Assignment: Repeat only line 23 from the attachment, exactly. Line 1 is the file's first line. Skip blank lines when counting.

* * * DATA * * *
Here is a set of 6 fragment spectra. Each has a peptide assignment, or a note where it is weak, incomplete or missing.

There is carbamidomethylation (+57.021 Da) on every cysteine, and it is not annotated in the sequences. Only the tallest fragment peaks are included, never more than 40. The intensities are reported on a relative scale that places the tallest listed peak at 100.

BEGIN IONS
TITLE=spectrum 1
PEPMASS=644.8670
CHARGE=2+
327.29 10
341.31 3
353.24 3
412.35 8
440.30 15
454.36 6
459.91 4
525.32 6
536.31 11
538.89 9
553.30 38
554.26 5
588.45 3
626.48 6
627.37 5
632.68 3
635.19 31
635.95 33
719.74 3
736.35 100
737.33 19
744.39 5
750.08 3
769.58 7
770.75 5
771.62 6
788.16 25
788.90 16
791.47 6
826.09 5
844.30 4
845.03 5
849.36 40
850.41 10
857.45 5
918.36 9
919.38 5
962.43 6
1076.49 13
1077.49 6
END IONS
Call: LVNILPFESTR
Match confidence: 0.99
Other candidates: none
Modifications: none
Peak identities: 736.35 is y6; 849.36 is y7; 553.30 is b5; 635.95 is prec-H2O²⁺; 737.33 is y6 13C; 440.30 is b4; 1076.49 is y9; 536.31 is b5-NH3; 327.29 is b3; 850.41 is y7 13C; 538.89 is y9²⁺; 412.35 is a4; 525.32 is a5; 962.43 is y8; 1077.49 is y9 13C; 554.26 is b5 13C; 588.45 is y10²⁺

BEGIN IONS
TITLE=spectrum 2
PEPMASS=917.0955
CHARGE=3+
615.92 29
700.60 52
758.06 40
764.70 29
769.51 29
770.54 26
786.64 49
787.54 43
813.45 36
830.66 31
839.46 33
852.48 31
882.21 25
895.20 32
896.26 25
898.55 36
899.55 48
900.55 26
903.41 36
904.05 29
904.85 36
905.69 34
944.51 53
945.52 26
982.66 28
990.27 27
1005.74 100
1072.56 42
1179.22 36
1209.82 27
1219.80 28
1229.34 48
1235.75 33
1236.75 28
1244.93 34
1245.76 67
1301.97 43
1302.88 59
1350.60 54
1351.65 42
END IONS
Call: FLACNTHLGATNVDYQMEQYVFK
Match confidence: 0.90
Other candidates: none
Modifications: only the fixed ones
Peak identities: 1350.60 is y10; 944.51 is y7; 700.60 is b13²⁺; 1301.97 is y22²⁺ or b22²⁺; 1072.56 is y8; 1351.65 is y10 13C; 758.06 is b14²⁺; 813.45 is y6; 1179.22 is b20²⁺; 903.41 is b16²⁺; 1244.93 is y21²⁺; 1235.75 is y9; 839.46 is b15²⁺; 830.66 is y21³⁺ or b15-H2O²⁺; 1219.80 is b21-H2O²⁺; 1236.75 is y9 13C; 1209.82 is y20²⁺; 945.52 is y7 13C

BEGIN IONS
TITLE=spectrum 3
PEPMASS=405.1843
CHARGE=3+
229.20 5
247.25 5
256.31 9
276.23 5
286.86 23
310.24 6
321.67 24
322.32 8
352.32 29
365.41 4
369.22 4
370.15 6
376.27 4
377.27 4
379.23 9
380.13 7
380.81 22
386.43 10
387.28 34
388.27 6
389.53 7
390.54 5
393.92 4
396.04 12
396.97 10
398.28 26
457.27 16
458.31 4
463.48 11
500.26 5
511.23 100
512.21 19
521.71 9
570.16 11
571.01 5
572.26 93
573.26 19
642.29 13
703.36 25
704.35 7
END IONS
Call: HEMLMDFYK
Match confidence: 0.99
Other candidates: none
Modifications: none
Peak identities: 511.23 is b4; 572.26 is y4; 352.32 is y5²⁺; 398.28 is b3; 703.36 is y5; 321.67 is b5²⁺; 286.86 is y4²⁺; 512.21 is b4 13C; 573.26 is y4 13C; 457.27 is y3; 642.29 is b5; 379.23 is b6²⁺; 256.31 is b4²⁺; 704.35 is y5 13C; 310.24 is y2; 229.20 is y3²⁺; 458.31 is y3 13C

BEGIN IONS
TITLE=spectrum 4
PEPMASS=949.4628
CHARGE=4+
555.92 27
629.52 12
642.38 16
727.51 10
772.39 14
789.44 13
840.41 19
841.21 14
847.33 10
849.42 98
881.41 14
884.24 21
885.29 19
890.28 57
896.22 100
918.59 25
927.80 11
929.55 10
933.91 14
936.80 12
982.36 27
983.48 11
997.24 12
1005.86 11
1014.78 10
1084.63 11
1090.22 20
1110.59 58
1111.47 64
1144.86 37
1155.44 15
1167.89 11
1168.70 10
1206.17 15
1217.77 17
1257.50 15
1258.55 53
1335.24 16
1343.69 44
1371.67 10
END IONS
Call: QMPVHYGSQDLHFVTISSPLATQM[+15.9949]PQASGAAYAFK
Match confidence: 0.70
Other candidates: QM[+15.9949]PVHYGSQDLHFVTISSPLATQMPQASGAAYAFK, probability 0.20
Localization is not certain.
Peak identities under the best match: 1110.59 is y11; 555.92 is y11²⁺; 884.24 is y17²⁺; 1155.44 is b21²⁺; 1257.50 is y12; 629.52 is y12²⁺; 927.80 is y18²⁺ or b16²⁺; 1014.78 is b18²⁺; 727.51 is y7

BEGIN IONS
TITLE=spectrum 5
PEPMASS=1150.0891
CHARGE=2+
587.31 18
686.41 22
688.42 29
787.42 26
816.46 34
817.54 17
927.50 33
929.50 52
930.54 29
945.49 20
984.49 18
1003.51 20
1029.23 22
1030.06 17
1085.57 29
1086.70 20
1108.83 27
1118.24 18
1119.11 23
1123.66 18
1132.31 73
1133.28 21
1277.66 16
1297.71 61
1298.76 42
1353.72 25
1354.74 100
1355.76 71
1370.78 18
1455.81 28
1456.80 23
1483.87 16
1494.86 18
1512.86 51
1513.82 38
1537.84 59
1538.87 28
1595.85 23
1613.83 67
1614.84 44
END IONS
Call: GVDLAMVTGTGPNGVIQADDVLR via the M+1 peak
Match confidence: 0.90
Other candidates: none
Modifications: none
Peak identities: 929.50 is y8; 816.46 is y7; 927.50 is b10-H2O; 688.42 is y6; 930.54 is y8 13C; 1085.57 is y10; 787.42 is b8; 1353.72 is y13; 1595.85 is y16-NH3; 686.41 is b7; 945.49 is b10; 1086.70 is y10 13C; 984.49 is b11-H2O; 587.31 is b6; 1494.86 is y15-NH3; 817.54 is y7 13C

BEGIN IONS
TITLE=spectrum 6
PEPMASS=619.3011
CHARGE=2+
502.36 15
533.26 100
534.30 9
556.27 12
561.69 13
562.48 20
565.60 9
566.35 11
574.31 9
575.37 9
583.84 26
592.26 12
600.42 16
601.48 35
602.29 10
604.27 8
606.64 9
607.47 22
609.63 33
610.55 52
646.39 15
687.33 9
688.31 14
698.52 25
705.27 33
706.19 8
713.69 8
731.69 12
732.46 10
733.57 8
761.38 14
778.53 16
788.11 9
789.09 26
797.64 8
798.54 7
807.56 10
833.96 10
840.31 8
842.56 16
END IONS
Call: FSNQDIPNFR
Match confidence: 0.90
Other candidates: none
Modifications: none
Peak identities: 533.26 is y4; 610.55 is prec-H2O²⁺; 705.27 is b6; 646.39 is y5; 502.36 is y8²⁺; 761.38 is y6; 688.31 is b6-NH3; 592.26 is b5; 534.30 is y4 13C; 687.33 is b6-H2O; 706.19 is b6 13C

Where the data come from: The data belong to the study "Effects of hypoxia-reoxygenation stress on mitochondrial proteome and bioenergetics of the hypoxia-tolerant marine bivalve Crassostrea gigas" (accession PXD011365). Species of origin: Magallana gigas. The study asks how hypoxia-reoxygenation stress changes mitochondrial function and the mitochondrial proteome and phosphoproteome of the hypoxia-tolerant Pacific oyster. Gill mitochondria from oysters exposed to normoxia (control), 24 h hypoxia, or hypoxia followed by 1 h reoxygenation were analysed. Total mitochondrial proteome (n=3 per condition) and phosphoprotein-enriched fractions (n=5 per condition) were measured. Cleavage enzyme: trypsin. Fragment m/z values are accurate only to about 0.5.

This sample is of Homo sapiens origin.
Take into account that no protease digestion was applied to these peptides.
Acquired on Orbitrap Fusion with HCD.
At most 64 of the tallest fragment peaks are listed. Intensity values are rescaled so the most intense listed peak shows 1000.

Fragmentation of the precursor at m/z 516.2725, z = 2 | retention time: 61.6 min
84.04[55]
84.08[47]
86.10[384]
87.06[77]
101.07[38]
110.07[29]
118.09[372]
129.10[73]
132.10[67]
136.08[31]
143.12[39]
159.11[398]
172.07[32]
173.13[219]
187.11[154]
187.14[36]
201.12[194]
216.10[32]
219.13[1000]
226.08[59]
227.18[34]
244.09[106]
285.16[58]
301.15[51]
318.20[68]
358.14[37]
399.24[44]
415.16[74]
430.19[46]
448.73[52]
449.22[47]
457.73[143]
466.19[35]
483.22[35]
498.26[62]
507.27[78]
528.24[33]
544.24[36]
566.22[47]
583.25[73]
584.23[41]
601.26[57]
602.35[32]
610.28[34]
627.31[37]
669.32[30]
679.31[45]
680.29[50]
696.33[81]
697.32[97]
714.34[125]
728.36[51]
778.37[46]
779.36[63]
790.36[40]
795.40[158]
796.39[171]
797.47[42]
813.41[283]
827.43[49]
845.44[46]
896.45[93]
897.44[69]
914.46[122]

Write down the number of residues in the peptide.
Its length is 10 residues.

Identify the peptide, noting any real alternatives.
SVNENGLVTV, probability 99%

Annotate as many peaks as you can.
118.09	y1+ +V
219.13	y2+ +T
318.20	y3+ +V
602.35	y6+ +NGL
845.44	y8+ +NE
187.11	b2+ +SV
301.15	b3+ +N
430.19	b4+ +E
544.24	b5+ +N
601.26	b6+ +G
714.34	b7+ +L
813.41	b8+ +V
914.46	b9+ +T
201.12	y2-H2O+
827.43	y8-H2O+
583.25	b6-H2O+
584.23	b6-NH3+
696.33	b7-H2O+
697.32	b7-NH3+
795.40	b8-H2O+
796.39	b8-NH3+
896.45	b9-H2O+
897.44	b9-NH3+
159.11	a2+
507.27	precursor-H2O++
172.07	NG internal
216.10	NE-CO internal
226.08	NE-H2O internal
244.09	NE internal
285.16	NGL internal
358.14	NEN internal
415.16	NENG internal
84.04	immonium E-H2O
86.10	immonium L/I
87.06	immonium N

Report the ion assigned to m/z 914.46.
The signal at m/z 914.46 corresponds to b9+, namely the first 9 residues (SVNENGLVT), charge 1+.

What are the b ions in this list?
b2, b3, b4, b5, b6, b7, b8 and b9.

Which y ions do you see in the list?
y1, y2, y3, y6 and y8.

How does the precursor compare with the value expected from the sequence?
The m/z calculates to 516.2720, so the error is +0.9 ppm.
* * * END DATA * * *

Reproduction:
635.19 31